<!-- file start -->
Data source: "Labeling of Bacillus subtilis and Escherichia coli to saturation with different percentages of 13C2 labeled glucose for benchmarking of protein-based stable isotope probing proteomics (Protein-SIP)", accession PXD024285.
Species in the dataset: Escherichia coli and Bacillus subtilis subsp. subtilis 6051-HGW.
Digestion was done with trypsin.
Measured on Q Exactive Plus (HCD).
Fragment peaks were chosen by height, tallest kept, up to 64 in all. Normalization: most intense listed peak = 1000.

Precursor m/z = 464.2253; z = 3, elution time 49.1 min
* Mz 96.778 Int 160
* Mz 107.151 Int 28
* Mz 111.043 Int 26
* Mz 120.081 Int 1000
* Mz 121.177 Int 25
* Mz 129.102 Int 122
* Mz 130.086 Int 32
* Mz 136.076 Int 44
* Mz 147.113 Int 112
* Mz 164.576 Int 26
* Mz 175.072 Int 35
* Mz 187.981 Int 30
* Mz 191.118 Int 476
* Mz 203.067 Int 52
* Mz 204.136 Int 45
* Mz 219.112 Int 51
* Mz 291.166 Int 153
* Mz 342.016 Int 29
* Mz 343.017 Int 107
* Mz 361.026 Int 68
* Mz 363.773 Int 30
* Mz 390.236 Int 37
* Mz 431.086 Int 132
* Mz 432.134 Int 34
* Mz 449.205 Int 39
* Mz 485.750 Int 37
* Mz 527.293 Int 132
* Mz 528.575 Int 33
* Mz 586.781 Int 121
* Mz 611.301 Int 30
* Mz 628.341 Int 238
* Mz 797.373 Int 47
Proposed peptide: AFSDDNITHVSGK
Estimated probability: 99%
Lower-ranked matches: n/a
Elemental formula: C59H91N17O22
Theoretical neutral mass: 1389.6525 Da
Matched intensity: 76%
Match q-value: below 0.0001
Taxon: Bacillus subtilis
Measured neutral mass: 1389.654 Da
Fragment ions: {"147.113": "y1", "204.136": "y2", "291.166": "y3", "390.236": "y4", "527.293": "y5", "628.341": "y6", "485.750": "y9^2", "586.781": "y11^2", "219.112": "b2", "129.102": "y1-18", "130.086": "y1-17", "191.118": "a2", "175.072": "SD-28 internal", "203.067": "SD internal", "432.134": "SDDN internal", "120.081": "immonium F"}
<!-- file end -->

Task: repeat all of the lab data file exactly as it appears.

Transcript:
Data source: "Labeling of Bacillus subtilis and Escherichia coli to saturation with different percentages of 13C2 labeled glucose for benchmarking of protein-based stable isotope probing proteomics (Protein-SIP)", accession PXD024285.
Species in the dataset: Escherichia coli and Bacillus subtilis subsp. subtilis 6051-HGW.
Digestion was done with trypsin.
Measured on Q Exactive Plus (HCD).
Fragment peaks were chosen by height, tallest kept, up to 64 in all. Normalization: most intense listed peak = 1000.

Precursor m/z = 464.2253; z = 3, elution time 49.1 min
* Mz 96.778 Int 160
* Mz 107.151 Int 28
* Mz 111.043 Int 26
* Mz 120.081 Int 1000
* Mz 121.177 Int 25
* Mz 129.102 Int 122
* Mz 130.086 Int 32
* Mz 136.076 Int 44
* Mz 147.113 Int 112
* Mz 164.576 Int 26
* Mz 175.072 Int 35
* Mz 187.981 Int 30
* Mz 191.118 Int 476
* Mz 203.067 Int 52
* Mz 204.136 Int 45
* Mz 219.112 Int 51
* Mz 291.166 Int 153
* Mz 342.016 Int 29
* Mz 343.017 Int 107
* Mz 361.026 Int 68
* Mz 363.773 Int 30
* Mz 390.236 Int 37
* Mz 431.086 Int 132
* Mz 432.134 Int 34
* Mz 449.205 Int 39
* Mz 485.750 Int 37
* Mz 527.293 Int 132
* Mz 528.575 Int 33
* Mz 586.781 Int 121
* Mz 611.301 Int 30
* Mz 628.341 Int 238
* Mz 797.373 Int 47
Proposed peptide: AFSDDNITHVSGK
Estimated probability: 99%
Lower-ranked matches: n/a
Elemental formula: C59H91N17O22
Theoretical neutral mass: 1389.6525 Da
Matched intensity: 76%
Match q-value: below 0.0001
Taxon: Bacillus subtilis
Measured neutral mass: 1389.654 Da
Fragment ions: {"147.113": "y1", "204.136": "y2", "291.166": "y3", "390.236": "y4", "527.293": "y5", "628.341": "y6", "485.750": "y9^2", "586.781": "y11^2", "219.112": "b2", "129.102": "y1-18", "130.086": "y1-17", "191.118": "a2", "175.072": "SD-28 internal", "203.067": "SD internal", "432.134": "SDDN internal", "120.081": "immonium F"}